The new government is being urged not to follow through on its promise to cancel any new loans to irrigation schemes.
Its predecessor pledged $400 million from the sale of state assets towards helping schemes get off the ground as a way to boost economic growth, but all of that was about to end.
Picking up on discontent among voters over declining water quality, Labour campaigned on a water levy on farmers using irrigation and promised to wind up Crown Irrigation Investments, the company that was formed to provide bridging finance to irrigation schemes.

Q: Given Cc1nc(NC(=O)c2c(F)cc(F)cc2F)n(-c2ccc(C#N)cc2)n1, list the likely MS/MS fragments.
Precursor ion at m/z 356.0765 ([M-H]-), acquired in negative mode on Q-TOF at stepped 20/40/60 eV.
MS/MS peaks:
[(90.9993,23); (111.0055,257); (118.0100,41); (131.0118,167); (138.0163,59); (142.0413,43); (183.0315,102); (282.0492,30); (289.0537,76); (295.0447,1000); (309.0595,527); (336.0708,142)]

While its coalition agreement with New Zealand First had resulted in the water levy being placed on hold for now, Crown Irrigation would be put on ice once it had honoured its existing contracts.
That's something former Federated Farmers president, William Rolleston, believed was a mistake.
"They are going to pull the pin on that because irrigation equals cows. I think we're cutting our nose off to spite our face here. We need to look at all of the benefits."
Irrigation schemes such as the Opuha Dam had lifted the GDP of the Timaru district above the national average thanks to the dairy farms and crops it supported, he said.
And it wasn't just extra money the schemes were contributing.
"The Opuha dam has created recreational opportunities for boaters, it's created more flow in the Opihi River for fishing, it's allowed more water to flow down to Timaru for its domestic use."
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